Israel viert vandaag zijn 70ste Onafhankelijkheidsdag
Israel celebrates 70 years of independence:
Israel Independence Day is celebrated annually on the anniversary of the establishment of the State of Israel, according to the Hebrew calendar, on 5 Iyar. The day preceding this celebration is devoted to the memory of those who gave their lives for the achievement of the country’s independence and its continued existence.
This proximity is intended to remind people of the heavy price paid for independence. On this day the entire nation remembers its debt and expresses eternal gratitude to its sons and daughters who gave their lives for the achievement of the country’s independence and its continued existence.
On May 14, 1948, the day the British Mandate expired, the new Jewish state – the State of Israel – was formally established in parts of what was known as the British Mandate for Palestine. With the establishment of the State of Israel in 1948, Jewish independence was restored after 2,000 years.
Independence Day is a celebration of the renewal of the Jewish state in the Land of Israel, the birthplace of the Jewish people. In this land, the Jewish people began to develop its distinctive religion and culture some 4,000 years ago, and here it has preserved an unbroken physical presence, for centuries as a sovereign state, at other times under foreign domination. Throughout their long history, the yearning to return to the land has been the focus of Jewish life. Theodor Herzl, the leader and founder of the Zionist movement, increased international recognition for the need of a Jewish state.
Since its establishment, Israel continues to be a homeland to the thousands who make their way to Israel annually. It is home to some of the holiest religious sites of the three major religions, all which enjoy the democratic rights delineated in the Declaration of the Establishment of the State of Israel.
14 Torch lighters for Independence Day Ceremony:
The 14 torch lighters for the 70th Independence Day ceremony at Mount Herzl were announced on Sunday by Culture and Sports Minister Miri Regev, who heads the Ministerial Committee on Symbols and Ceremonies.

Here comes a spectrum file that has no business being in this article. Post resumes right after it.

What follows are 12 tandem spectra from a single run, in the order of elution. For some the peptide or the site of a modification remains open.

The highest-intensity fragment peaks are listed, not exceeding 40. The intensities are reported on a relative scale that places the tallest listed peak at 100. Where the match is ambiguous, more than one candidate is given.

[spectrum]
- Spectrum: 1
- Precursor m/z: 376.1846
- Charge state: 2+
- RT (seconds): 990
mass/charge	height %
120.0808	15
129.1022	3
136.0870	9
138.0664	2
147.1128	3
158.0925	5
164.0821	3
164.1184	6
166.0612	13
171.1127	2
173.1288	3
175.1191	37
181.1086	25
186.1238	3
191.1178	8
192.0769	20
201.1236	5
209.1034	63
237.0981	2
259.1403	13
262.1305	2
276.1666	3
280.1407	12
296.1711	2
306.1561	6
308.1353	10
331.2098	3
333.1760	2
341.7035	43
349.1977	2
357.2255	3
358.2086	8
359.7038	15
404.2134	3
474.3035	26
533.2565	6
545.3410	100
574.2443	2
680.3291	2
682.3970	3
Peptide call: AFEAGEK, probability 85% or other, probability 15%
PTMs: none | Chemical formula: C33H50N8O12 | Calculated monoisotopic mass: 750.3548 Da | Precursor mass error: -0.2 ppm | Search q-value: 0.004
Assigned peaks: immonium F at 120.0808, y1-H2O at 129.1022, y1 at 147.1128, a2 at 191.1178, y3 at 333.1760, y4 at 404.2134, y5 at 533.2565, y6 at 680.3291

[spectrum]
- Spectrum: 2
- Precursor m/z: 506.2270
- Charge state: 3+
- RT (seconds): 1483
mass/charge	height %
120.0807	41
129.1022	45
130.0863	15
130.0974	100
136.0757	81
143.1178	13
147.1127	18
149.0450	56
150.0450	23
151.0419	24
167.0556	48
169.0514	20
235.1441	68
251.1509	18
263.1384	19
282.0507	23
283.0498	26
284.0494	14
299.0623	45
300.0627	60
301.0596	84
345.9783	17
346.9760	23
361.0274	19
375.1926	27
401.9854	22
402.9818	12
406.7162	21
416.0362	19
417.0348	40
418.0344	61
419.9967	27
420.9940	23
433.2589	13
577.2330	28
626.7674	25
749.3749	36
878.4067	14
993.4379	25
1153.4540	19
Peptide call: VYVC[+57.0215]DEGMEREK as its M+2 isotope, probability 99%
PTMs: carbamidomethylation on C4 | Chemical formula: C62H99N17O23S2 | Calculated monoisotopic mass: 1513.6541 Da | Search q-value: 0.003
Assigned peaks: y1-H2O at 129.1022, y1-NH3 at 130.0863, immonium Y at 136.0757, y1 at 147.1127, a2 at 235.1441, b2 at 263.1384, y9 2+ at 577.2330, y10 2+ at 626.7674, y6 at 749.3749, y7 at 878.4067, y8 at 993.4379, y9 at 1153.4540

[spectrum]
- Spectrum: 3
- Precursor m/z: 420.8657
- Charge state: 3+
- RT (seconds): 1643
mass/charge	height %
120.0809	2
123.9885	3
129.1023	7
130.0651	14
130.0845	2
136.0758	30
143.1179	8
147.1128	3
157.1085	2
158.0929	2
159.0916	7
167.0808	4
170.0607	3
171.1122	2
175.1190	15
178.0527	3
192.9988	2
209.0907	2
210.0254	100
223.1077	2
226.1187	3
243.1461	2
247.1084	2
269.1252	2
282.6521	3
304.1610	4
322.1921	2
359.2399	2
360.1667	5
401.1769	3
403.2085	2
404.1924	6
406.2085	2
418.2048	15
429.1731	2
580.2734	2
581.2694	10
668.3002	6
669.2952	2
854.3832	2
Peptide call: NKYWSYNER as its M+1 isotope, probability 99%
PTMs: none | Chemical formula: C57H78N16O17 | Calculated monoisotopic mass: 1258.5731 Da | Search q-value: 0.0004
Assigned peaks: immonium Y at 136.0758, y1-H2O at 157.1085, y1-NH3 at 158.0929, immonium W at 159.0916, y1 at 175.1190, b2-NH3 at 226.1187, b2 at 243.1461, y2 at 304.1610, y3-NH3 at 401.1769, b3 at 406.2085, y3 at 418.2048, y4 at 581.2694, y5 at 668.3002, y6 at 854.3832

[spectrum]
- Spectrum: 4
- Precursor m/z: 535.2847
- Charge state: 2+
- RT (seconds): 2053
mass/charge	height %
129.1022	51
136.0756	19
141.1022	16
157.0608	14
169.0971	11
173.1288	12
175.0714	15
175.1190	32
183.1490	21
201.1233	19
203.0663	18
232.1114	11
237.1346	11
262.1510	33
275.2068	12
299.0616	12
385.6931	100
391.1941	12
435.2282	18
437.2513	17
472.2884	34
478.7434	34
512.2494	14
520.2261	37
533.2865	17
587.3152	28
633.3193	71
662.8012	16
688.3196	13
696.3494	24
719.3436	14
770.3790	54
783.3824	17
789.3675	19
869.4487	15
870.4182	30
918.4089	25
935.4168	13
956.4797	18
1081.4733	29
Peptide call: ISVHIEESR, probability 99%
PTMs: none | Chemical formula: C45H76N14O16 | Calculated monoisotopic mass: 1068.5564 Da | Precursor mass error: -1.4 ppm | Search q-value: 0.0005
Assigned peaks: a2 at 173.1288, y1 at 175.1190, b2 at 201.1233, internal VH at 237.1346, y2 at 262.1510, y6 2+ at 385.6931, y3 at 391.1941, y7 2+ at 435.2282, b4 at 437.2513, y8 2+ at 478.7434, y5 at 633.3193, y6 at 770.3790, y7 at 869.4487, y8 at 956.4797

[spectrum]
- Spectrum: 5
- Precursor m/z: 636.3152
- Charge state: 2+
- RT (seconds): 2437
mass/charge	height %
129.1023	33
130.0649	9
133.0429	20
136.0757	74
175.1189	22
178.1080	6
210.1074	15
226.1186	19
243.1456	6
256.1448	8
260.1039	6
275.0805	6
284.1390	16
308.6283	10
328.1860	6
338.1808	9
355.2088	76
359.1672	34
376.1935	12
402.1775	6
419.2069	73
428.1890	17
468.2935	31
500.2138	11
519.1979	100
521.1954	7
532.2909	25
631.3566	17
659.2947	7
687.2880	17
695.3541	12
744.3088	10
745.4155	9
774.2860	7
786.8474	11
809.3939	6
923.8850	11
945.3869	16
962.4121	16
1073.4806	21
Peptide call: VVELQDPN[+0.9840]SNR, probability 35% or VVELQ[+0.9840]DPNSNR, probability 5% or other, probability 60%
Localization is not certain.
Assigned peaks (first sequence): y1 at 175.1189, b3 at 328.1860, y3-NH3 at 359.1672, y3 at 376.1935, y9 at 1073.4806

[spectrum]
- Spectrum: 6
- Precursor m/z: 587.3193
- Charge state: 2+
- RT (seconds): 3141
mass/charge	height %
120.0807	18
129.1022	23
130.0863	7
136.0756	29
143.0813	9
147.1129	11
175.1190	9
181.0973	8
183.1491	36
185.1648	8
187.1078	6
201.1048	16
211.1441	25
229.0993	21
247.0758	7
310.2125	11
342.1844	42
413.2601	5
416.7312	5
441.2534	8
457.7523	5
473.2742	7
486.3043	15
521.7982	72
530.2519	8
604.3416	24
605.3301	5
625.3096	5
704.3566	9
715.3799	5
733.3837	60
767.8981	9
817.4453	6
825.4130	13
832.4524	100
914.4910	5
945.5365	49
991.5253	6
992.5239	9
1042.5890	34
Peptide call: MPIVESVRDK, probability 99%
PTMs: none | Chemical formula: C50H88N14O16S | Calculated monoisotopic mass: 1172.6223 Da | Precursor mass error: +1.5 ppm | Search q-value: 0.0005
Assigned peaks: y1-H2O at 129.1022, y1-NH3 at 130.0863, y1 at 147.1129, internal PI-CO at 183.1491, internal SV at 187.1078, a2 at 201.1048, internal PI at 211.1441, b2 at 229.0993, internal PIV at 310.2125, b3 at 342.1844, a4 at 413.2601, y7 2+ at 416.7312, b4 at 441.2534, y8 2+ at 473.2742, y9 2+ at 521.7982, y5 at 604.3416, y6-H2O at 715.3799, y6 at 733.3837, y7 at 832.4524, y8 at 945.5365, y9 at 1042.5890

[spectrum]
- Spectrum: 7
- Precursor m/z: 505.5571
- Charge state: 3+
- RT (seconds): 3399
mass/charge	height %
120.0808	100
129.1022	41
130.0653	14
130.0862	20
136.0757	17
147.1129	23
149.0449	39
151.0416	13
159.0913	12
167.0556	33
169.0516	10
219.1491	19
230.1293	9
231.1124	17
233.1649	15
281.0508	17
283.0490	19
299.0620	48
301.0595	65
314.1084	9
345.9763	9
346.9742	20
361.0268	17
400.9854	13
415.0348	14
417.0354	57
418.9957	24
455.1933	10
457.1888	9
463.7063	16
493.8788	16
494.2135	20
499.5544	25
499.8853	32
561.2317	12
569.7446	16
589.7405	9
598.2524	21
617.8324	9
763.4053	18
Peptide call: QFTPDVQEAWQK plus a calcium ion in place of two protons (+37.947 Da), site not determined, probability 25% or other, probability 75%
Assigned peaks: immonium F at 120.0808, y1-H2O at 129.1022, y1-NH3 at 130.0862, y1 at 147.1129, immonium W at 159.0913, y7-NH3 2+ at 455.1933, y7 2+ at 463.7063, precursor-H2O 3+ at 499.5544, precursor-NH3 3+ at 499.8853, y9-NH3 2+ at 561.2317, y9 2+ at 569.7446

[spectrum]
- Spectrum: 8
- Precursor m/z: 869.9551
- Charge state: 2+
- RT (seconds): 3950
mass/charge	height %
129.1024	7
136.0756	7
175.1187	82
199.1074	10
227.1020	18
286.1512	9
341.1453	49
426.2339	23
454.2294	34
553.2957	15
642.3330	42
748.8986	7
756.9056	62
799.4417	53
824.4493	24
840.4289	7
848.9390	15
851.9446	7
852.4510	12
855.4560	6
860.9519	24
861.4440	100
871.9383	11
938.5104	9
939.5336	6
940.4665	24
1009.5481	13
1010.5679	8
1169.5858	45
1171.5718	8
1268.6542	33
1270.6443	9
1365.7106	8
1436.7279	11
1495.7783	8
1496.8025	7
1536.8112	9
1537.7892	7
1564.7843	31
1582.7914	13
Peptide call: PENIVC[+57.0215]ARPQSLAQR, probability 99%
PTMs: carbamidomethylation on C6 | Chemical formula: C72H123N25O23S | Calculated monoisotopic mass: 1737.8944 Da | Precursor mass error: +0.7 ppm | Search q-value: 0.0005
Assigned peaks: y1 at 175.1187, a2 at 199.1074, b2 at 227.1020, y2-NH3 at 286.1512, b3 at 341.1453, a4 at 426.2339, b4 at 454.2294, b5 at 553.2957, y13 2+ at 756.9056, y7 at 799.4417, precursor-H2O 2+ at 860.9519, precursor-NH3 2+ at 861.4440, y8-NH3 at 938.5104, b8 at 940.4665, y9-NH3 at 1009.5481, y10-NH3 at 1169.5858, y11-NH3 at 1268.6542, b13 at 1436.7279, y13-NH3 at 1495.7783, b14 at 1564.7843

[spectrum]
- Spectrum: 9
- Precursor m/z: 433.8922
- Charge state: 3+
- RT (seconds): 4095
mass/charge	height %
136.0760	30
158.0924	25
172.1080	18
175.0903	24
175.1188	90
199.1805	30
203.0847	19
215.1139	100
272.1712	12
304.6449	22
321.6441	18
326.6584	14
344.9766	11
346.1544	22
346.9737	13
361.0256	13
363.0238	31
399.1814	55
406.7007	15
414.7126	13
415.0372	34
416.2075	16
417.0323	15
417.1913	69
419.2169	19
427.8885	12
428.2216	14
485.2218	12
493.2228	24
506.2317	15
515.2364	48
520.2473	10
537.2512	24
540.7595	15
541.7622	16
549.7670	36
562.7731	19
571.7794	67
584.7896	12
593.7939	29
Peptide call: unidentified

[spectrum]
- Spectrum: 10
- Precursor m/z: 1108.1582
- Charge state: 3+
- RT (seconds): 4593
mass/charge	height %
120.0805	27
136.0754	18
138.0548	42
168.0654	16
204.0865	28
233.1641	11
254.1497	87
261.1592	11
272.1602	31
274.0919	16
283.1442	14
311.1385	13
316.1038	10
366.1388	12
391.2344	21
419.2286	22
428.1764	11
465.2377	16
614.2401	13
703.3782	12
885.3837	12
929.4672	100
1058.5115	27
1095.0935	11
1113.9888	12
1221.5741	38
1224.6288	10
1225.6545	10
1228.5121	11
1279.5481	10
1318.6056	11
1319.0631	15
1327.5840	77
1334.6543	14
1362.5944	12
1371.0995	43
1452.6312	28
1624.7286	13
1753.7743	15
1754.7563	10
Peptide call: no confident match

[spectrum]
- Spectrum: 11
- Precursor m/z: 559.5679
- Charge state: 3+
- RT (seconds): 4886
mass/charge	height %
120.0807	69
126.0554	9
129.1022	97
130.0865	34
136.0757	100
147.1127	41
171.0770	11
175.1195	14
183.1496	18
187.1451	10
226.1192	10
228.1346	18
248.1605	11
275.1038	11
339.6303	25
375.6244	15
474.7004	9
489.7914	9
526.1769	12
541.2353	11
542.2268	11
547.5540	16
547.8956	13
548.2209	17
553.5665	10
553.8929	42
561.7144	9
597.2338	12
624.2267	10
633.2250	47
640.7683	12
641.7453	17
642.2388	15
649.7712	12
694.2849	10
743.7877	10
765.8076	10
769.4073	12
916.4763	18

The torch lighters include: singer Shlomo Artzi, Maj.-Gen. (res.) Yeshayahu (Shayke) Gavish, Racheli Ganot, Capt. (res.) Noam Gershoni, Margalit Zinati, Sheikh Mawafak Tarif, Prof. Marcel Machluf, Prof.
Aviezri Fraenkel, Israel Prize laureate and actress Leah Koenig, actor and director Ze’ev Revach, Dr. Avshalom Kor, Mai Korman and representatives of the Center for International Assistance and Cooperation at the Foreign Ministry and the Israeli Defense Forces.
Regev approved the list of the torch lighters, who were recommended by a public committee.
“These 14 wonders and marvels represent all segments of our people. In each and every one of them, we can find ourselves and the good in which we have been examined as individuals, as a people, and as a State,” she said.
“The State of Israel, only 70 years old, but we as a people have been blessed with a heritage of thousands of years alongside breakthrough innovation,” Regev said. “The women and men of many deeds, who were chosen to light torches on our holiday together create a diverse Israeli mosaic of voices and tastes, religious, secular, Jewish, Arab, young, old, women and men with special needs, [from the] Center and the periphery. The stories of the torchbearers are a fascinating puzzle that tell the story of Israeli society and constitute a rainbow of colors in our lives in this country.”